Within hours of the attack on Canada, Britain and Spain declare war on Japan. This is where things get complicated geopolitically.
“Bad things were happening to me. It’s easier to talk about the big picture”, Quaque will say to Dr. Poisson.
The USA’s history makes it no friend to European colonialism. The five-year-long armed struggle following the Declaration of Freedom created a lasting hatred for colonial oppression. When finally the Boer and British settlers with their tribal allies defeated the British forces, principles of national self-determination were enshrined in the new Constitution. Though subsequently the United States of Africa would fall short of its ideals, the suspicion towards European expansion remained. As the original States enlarged through expansion northwards, further anti-colonial wars were fought with the Portuguese in Angola and Mozambique, which were added to the Union in the early part of the 19th century. Later in the century the African Civil War between the southern Union and the loose northern confederacy of states along the Congo river gave the USA its modern form, with the slave-owning states finally capitulating to the more industrially advanced south, where political power was increasingly passing into the hands of the indigenous African majority. Further expansion occurred as settlers moved into the game-rich grasslands beyond the Rift Valley, the so-called Wild East, though they were at times fiercely resisted by the tribal peoples already living there. A succession of wars and unequal treaties with the Masai and others led finally to their subjugation, and by the turn of the century the USA covered the whole of southern Africa from Ityopya and Soudan in the east and Afrique Francophone in the west, where the border was marked by the 2000-mile great curve of the Congo river. With the acquisition of Madagascar from the overstretched French and the annexation of the previously British Seychelles that same year and its later elevation to statehood, at the outbreak of the American-Japanese war, as it was then known, the number of states in the USA stood at thirty-nine.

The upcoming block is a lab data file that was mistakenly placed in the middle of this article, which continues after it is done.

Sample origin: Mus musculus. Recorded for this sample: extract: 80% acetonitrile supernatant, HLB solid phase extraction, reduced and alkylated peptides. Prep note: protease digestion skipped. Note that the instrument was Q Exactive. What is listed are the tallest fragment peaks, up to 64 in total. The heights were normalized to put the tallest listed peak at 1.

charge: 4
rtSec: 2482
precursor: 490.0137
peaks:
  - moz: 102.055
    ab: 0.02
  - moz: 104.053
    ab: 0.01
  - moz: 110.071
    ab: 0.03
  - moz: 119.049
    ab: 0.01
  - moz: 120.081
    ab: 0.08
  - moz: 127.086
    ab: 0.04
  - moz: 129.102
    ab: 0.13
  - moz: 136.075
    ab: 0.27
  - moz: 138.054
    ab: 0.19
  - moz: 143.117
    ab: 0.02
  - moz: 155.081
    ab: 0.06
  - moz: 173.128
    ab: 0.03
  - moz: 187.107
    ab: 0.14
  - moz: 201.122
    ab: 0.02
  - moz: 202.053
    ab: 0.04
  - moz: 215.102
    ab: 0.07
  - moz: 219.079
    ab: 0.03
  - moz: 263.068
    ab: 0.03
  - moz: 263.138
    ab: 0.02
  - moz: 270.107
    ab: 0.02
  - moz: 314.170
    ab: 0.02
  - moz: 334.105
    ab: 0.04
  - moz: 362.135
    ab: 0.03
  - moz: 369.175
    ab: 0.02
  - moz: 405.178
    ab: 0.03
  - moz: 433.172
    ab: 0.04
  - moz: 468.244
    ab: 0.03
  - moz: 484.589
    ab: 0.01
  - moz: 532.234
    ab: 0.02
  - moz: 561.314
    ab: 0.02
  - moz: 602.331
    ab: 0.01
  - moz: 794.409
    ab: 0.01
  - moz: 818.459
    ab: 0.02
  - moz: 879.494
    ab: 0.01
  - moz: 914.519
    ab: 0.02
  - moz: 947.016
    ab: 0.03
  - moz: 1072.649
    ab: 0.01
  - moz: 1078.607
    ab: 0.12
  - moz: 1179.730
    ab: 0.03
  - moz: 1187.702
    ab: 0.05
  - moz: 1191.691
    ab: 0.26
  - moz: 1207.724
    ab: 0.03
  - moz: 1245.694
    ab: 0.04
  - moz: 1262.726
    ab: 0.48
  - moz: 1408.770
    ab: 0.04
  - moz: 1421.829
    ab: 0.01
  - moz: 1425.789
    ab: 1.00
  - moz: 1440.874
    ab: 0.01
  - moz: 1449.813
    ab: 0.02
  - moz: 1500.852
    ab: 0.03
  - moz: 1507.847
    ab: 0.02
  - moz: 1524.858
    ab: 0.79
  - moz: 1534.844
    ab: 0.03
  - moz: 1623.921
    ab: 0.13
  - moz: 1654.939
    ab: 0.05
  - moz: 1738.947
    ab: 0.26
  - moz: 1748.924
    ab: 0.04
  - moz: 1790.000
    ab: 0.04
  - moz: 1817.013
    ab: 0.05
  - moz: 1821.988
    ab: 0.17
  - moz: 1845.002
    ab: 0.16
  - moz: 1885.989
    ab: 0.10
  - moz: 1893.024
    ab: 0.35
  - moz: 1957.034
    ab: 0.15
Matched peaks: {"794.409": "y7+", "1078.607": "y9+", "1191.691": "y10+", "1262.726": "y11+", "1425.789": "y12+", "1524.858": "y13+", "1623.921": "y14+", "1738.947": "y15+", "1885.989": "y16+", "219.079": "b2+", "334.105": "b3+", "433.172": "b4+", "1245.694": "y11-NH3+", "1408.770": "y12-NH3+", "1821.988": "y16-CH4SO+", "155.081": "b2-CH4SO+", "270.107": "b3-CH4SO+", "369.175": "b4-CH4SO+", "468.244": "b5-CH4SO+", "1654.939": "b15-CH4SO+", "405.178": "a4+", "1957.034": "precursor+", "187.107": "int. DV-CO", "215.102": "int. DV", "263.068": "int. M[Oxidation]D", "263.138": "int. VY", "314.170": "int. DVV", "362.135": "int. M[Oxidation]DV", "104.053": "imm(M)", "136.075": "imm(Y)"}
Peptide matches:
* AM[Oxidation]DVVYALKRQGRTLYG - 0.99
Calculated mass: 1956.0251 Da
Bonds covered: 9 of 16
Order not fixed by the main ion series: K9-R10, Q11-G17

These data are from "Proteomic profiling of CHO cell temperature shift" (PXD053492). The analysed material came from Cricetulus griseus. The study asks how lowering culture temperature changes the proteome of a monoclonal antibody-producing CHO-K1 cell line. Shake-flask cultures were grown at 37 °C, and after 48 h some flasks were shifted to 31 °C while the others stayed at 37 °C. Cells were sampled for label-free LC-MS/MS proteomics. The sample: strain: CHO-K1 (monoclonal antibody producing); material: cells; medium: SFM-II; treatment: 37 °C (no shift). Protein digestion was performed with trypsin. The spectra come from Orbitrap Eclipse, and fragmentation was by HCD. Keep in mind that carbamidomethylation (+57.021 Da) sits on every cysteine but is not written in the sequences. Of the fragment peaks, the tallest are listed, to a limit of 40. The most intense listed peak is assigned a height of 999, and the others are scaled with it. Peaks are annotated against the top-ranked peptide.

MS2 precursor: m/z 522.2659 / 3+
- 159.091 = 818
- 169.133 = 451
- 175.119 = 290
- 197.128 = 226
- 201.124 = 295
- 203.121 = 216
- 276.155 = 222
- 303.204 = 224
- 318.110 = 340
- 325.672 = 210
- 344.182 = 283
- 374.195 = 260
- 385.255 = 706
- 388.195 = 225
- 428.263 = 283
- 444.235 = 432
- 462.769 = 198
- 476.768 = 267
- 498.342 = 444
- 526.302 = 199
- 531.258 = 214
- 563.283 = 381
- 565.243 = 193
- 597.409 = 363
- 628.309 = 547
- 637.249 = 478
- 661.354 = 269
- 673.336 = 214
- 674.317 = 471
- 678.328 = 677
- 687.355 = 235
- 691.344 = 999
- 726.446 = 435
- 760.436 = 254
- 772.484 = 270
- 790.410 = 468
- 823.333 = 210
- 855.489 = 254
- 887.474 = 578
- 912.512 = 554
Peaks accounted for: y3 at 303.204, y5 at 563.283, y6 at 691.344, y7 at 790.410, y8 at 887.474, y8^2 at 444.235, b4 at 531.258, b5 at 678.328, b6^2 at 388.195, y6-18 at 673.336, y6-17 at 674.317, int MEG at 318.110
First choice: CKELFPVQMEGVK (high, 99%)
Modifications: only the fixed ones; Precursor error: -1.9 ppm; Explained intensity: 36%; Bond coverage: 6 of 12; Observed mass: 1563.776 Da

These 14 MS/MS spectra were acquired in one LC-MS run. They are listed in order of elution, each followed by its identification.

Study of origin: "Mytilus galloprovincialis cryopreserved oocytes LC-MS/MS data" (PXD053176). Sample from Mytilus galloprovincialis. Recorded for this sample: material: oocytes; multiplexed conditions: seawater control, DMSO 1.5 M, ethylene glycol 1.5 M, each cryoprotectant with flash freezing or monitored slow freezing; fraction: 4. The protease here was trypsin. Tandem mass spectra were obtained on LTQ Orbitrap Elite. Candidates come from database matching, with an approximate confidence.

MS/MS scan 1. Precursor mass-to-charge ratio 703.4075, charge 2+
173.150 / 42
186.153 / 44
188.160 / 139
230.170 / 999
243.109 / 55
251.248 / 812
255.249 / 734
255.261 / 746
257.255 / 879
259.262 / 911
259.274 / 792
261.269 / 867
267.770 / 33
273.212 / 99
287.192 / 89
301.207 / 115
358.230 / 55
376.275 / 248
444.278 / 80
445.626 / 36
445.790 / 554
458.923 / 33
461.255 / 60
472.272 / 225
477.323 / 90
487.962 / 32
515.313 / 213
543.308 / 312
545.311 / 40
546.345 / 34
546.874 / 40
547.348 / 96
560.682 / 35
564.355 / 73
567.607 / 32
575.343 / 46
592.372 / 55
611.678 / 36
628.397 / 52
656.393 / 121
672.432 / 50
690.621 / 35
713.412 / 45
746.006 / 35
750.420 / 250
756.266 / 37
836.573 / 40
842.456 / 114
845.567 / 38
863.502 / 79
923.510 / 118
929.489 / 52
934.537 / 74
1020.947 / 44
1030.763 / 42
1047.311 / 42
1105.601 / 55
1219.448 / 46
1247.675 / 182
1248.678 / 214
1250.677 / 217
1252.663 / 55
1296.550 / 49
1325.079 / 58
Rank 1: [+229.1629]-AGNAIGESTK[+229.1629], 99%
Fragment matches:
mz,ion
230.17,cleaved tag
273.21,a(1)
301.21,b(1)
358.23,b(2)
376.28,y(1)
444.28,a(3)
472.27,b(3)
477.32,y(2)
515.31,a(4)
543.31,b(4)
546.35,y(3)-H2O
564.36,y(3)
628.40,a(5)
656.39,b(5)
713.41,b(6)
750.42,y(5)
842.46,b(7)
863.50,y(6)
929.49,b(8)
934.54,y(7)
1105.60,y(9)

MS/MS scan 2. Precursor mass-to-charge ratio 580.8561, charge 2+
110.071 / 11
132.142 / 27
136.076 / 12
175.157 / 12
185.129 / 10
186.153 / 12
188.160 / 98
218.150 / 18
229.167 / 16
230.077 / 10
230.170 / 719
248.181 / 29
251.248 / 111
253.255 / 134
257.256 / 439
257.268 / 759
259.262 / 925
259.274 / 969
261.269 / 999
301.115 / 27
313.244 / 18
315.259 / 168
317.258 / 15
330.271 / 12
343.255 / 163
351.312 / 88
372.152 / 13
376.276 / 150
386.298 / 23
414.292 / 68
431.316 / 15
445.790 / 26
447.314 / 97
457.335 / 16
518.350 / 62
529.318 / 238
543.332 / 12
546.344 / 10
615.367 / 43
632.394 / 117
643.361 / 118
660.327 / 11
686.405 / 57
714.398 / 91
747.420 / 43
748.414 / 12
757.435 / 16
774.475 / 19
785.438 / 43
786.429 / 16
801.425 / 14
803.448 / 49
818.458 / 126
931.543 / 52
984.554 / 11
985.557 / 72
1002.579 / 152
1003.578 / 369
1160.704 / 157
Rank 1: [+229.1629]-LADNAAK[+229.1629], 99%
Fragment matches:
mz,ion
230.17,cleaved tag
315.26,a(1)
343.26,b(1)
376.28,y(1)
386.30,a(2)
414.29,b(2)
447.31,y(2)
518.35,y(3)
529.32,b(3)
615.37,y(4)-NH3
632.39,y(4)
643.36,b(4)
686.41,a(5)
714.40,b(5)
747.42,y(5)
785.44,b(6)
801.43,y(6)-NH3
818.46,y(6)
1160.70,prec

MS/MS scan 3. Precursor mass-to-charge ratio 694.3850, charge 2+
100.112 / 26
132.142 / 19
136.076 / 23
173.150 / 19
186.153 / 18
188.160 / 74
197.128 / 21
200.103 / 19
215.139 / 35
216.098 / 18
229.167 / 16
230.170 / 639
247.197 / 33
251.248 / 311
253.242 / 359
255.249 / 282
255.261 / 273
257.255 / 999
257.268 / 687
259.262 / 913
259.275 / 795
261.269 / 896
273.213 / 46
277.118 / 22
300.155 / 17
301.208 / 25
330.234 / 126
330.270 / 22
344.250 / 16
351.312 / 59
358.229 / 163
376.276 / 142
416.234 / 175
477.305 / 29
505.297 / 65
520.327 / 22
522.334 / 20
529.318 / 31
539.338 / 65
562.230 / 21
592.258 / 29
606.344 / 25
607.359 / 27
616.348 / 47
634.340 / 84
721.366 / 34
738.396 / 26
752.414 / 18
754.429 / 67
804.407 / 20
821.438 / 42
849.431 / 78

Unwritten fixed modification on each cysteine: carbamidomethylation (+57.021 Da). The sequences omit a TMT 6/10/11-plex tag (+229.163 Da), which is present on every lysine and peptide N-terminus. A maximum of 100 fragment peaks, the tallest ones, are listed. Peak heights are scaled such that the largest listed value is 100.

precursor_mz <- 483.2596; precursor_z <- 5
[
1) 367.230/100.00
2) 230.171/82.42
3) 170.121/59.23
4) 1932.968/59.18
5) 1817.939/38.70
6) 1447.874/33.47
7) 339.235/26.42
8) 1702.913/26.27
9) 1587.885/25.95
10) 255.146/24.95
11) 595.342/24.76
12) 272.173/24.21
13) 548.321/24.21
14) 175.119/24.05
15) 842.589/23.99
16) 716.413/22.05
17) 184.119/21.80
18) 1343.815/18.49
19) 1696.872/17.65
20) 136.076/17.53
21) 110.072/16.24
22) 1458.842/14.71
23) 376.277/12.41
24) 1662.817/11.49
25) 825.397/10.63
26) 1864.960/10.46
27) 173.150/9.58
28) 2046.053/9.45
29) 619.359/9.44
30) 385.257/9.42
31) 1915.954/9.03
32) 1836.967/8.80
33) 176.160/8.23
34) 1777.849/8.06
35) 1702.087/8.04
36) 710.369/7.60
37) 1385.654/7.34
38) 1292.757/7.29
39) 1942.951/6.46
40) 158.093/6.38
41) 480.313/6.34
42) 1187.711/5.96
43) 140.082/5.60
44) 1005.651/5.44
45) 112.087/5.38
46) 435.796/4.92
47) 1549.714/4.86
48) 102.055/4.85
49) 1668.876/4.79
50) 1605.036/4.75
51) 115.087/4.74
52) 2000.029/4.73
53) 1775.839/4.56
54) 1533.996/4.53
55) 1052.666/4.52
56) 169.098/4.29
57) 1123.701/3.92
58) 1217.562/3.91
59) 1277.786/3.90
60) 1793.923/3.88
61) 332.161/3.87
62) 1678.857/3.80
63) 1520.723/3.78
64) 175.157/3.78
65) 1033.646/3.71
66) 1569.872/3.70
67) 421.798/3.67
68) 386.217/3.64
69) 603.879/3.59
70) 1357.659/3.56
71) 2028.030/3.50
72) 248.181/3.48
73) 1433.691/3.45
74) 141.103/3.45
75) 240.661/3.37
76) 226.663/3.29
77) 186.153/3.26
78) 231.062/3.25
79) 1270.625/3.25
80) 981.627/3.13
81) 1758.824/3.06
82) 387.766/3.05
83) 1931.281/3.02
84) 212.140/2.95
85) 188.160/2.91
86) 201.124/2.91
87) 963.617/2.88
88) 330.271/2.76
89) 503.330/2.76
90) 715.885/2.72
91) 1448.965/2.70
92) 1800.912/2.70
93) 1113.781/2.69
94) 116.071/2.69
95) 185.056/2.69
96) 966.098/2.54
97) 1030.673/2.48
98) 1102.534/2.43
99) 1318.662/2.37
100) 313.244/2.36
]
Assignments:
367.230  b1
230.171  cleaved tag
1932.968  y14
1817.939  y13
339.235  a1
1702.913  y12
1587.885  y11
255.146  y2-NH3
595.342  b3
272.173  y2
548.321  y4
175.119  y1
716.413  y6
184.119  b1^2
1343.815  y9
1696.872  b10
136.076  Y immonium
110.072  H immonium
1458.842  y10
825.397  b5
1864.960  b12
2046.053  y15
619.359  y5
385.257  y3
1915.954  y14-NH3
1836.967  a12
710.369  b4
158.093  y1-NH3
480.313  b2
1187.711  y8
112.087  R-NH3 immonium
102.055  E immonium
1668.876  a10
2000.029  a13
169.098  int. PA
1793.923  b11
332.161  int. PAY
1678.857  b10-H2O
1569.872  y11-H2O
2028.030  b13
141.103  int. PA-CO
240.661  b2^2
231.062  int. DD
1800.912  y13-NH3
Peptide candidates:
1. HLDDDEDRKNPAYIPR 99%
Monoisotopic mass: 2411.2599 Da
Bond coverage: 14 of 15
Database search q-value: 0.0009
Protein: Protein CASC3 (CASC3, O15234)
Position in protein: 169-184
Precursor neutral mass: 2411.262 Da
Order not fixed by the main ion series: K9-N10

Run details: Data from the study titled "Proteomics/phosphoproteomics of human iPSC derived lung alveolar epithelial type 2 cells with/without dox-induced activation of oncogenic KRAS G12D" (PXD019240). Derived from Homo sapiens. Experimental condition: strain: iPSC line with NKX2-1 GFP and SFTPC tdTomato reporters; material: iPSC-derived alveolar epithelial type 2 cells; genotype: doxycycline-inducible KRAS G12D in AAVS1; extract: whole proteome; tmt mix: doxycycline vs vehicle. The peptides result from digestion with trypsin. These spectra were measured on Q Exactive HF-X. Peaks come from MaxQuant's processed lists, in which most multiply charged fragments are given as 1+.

In the ensuing silence Dr. Poisson will inspect her nails, newly painted vermilion. Eventually Quaque will say, “And then there was Russia.”